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Learning about the Jacob Whittemore House, 18 & 23 May (Boston 1775)

An interesting history-related post from Boston 1775:

Minute Man National Historical Park contains eleven buildings that stood during the Battle of Lexington and Concord. The only one within the bounds of Lexington (just barely tucked in) is the Jacob Whittemore House, built around 1717, bought by the government in 1961, and renovated in 2005.

The family that lived in that house during the battle wasn’t wealthy and suffered various misfortunes, which contributed to their memories not becoming part of the traditional narrative of how the Revolutionary War began.

The Mass Humanities Foundation provided the Friends of Minute Man with funds to hire Polly Kienle as a ...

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The Soldier Who Died in Buckman Tavern (Boston 1775)

An interesting history-related post from Boston 1775:

I was planning to start this entry by stating: “Because Pvt. John Bateman left a deposition on 23 Apr 1775, we know he hadn’t died from his wounds by that date. And that suggests he wasn’t the soldier buried near Buckman Tavern in Lexington, as memorialized by this stone.”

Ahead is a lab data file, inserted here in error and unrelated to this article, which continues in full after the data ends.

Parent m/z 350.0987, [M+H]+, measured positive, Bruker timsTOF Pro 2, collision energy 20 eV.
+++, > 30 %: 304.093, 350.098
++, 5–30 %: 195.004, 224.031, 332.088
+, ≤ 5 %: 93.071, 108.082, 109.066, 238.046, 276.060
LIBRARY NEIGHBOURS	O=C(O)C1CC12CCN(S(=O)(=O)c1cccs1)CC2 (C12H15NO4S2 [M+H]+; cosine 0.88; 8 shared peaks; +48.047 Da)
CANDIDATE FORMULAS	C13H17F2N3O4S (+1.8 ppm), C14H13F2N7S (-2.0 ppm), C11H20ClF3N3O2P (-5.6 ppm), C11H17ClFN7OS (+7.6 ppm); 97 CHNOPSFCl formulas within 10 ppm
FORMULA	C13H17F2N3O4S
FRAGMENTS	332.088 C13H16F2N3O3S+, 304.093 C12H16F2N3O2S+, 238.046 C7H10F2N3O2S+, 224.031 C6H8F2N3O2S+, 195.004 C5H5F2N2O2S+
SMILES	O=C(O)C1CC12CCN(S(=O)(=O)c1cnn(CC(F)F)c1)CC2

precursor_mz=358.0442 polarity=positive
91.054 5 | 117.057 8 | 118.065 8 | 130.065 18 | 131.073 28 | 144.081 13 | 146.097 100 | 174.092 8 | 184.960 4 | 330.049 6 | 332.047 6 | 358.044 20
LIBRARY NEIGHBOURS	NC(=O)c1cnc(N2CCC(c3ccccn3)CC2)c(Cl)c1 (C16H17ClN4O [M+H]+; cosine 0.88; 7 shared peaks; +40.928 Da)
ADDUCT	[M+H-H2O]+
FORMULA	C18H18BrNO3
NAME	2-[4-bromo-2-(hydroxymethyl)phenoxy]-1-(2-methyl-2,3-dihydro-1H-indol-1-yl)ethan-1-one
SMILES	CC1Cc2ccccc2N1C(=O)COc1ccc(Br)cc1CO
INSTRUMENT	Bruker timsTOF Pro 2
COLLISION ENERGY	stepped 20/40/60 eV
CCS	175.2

Except that last night Don Hagist kindly left a comment on yesterday’s posting to report that a British army muster roll says grenadier Bateman died on 21 April—two days before that deposition.

Now I believe the most likely explanation is that the muster roll is in error, based on information ...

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The Mysterious Prisoner of Ephraim Flint (Boston 1775)

An interesting history-related post from Boston 1775:

To follow up yesterday’s deposition from Pvt. John Bateman of His Majesty’s 52nd Regiment of Foot, here’s another guest-blogger essay from Richard C. Wiggin.

Ephraim Flint “shouldered his musket” on April 19, 1775, “and as one of the results, captured a British Soldier at Lexington, and took him home with him, where he worked some time on the farm of his captor peacefully.” So we are told, at least, by Flint family lore.

The origin of the lore is somewhat obscure, and whatever details might once have filled out the story have long since been lost. The story survives ...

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Pvt. John Bateman Testifies and Declares (Boston 1775)

An interesting history-related post from Boston 1775:

I’m going to break away from “King Hancock” for a while to highlight a document dated 23 Apr 1775.